Replacing much of the didactic training with virtual environment experiences allows students to view content at their leisure, orient themselves on the anatomical features being scanned, and view the ultrasound output in full field of view in real time, coinciding with the clinician’s interaction with the patient.

The Solution

Vanderbilt University School of Nursing purchased ELB Learning’s CenarioVR, a virtual reality course authoring application. Three different media components were combined to simulate the clinical environment: 360° video of the clinician and patient interactions shown from two distinct camera angles; a top-down view with graphic, anatomical overlays; and streaming video of the ultrasound output timed to coincide with exactly how the instructor is interacting with the patient.

Each video scenario was enhanced with additional instructional elements on the top-down view of the patient, such as drawings of anatomical elements that appear when selected. Questions, annotations, buttons, and hotspots were included to enforce key concepts and quiz the students on probe placement. Once each scenario was finalized with interactions and assessments, the course was published in two formats: HTML5 for viewing on a computer’s browser, as well as CenarioVR Live and mobile for viewing on a phone in a Google Cardboard or Oculus Go headset.


  • By preloading much of the instruction into an immersive format, the need for face-to-face instruction and time spent physically touching the equipment was substantially reduced.
  • Vanderbilt University avoided the need to purchase five additional ultrasound machines valued at $425,000.
  • Since rolling out the immersive module in spring 2019, learners reported they had a more efficient training experience with the ultrasound probes.


A multinational commodity trading company asked Immerse to help it improve safety procedures for gas station operators and truck drivers while promoting higher business performance.

The solution to this challenge was a VR training application that teaches service station operators and truck drivers safe fuel handling practices, delivered via VR headsets and distributed and tracked using the Immerse Platform.

Immerse conducted a pilot study of 76 employees during the last half of 2021 and found:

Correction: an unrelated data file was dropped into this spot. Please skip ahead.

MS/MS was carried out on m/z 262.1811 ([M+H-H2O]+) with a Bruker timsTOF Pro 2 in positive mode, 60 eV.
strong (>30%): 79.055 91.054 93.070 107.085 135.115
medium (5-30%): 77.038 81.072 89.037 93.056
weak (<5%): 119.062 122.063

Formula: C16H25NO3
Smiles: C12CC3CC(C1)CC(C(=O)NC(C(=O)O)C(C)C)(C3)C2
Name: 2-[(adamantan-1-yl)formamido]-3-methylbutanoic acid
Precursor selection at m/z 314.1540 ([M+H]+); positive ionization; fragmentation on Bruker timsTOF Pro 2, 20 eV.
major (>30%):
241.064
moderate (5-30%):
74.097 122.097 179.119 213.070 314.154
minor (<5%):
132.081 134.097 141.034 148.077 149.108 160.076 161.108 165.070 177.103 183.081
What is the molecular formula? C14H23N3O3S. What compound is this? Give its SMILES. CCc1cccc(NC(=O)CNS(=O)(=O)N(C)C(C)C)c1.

• 88 percent of employees improved key behaviors on the job post-training
  • A 69 percent average overall performance improvement
  • A 76 percent average overall accident risk reduction
  • A $1,573 benefit per employee directly attributable to VR training
  • A 77 percent ROI based on benefits vs. costs after just three months


To maximize the results of any training programs hosted in the metaverse, L&D professionals will need to keep three key pillars in mind:

1. Engagement: Excellent training content is content that makes learners want to keep learning—for today’s generation, that means high-quality, well-produced content that is intuitive to navigate. The learning objectives and the journey should be clear; elements of gamification can be drawn on; and multimedia resources should be integrated.

2. Interactivity: Training should encourage learners to make choices, apply their new knowledge, and take control of their own progression.

3. Personalization: When designing new training content for the metaverse, look to create bespoke immersive content tailored to solve specific organizational challenges and bridge the skills gaps that actually need bridging.

Lorri Freifeld
Lorri Freifeld is the editor/publisher of Training magazine. She writes on a number of topics, including talent management, training technology, and leadership development. She spearheads two awards programs: the Training APEX Awards and Emerging Training Leaders. A writer/editor for the last 30 years, she has held editing positions at a variety of publications and holds a Master’s degree in journalism from New York University.